Economy could speed Schaefer from rubber duck to lame duck --but he still has weapons

January 13, 1991|By C. Fraser Smith | C. Fraser Smith,Fraser Smith covers Maryland politics for The Sun.

ANNAPOLIS — Annapolis--HAVING RIDDEN A rubber ducky to the Maryland State House, William Donald Schaefer begins his second term as governor this Wednesday with the worry that he will instantly become a canard of another sort.


As mayor of Baltimore, Mr. Schaefer appeared in a striped bathing suit (the famous duck under his arm) to help inaugurate the National Aquarium. A photograph of that moment provided a lasting image of his many successes in the city. Those were, in a sense, the best of times. A similarly arresting image -- and a clear legacy -- have yet to be projected in Annapolis.

And now, recession could short-circuit his many ambitious state-level projects. His re-election victory margin last November did not give him a popular mandate with which to enforce his ideas (which might require tax increases) on reluctant legislators. His relationship with General Assembly leaders remains abysmal -- sometimes, apparently, because he wishes it to be so.

"He could be the lamest duck we've ever had," lamented a Democratic Party official from Baltimore who sees Mr. Schaefer as the last best hope for a city in social and economic crisis.

Others who have served under many governors in Annapolis suggest Mr. Schaefer can sustain himself if only he does not squander the power inherent in his office.

"Power is as power does," says state Sen. Howard A. Denis, R-Montgomery.

Technically, lame ducks may be found only between the election of a successor and the day the incumbent walks away. Since the term was invented, however, it has been used increasingly to describe the fragile power of an incumbent embarking on his last term in office.

Mr. Schaefer does that Wednesday when he takes the oath of office for the second time. Even if he wanted to run Maryland for a third quadrennium -- and many doubt he would -- he is prevented from doing so by the state constitution which limits governors to two terms.

But other factors could erode Mr. Schaefer's position as chief executive: his own personality, for example.

He has chosen to remind Marylanders constantly since last November's general election that he won with only 59 percent of the vote, down from 82 percent in 1986.

He tried to buy the relatively legitimate story of his own spin doctors -- that 59 percent was a landslide under the anti-incumbent circumstances -- but he seems to have failed. The result is a long-running "funk" which may be affecting the way he sees a number of problems now facing the state.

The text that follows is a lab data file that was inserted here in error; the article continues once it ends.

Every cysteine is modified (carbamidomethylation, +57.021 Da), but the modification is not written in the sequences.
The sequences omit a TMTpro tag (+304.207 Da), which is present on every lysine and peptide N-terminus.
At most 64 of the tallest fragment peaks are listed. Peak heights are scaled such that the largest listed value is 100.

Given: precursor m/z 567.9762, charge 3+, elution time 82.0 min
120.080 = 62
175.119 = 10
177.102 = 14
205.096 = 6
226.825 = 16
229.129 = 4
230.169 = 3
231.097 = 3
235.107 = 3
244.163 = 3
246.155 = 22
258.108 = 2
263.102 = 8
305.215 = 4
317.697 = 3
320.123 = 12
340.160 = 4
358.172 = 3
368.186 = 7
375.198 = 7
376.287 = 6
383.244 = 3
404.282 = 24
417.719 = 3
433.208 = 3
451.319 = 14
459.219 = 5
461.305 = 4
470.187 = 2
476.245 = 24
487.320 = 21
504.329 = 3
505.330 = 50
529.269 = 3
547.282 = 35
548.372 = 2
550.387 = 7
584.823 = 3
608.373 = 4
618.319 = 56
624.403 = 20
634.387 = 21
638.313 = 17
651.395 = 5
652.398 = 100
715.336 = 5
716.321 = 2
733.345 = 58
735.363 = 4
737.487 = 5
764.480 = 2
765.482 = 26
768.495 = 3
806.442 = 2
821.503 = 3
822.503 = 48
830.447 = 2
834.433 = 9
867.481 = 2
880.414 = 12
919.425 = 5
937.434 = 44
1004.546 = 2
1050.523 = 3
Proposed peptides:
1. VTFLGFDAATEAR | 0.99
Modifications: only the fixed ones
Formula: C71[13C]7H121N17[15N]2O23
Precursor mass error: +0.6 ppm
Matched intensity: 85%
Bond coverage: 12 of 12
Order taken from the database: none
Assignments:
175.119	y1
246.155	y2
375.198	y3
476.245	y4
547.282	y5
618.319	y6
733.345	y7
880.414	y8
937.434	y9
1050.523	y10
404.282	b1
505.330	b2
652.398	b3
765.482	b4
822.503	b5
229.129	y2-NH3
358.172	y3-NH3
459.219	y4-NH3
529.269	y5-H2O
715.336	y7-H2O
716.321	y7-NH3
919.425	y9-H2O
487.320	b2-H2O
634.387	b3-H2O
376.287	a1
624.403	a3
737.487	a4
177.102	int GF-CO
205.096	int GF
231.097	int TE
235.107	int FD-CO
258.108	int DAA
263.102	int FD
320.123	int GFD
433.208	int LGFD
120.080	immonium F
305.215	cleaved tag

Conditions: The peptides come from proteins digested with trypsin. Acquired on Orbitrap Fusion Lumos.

Moreover, the governor mentally may have turned his 1990 victory into a defeat. Having been accused of arrogance by many voters, he chose after the election to conclude that they simply did not realize all he had done for them.

His staff has said he worries that the social contract in American life is disintegrating, that Americans are forgetting their obligation to others less fortunate.

In recent weeks, he has suggested that laying off 1,800 state workers is the only way to solve a severe budget problem. That approach was subsequently set aside when legislators opposed And the legislators thought Mr. Schaefer had chosen layoffs as a spiteful way of responding to the message of the voters: you want leaner government, in other words, take a look at the human costs.

Even the smallest gestures find Mr. Schaefer almost deliberately unbending.

When the General Assembly convened last Wednesday -- when good will opportunities were as prevalent as lobbyists -- Mr. Schaefer availed himself of few. He did agree to attend a reception given by Sen. Laurence Levitan, D-Montgomery, chairman of the Senate's Budget and Taxation Committee.

There is no more important committee from the executive's perspective. If Mr. Schaefer intends to submit any part of the controversial Linowes commission plan for a revamped tax structure which would produce $800 million in new revenue, he needs friends on what is known as "B and T." During the recent election he made efforts to show committee members he supported them.

Since the governor and Mr. Levitan have squabbled to the point of nastiness over various fiscal matters, a social meeting between the two might have held some promise for conciliation. Mr. Schaefer stayed for something like a minute last week -- as if he did not have time for the trivialities of cocktail time. Such events are noticed -- with some consternation.

"The legislature is willing to work with the governor on the important issues -- the budget, the environment, education -- but the process requires compromise," says Delegate Samuel I. "Sandy" Rosenberg, D-Baltimore.

With all his problems, however, the governor has a lot of weapons.

Exhibit A in this arsenal is redistricting. Traditionally, a governor could influence the vote of a legislator by virtue of the governor's control of the process by which district lines are drawn. Lines that protect a senator's base of support are political lifelines. Mr. Schaefer will control the drawing of these lines.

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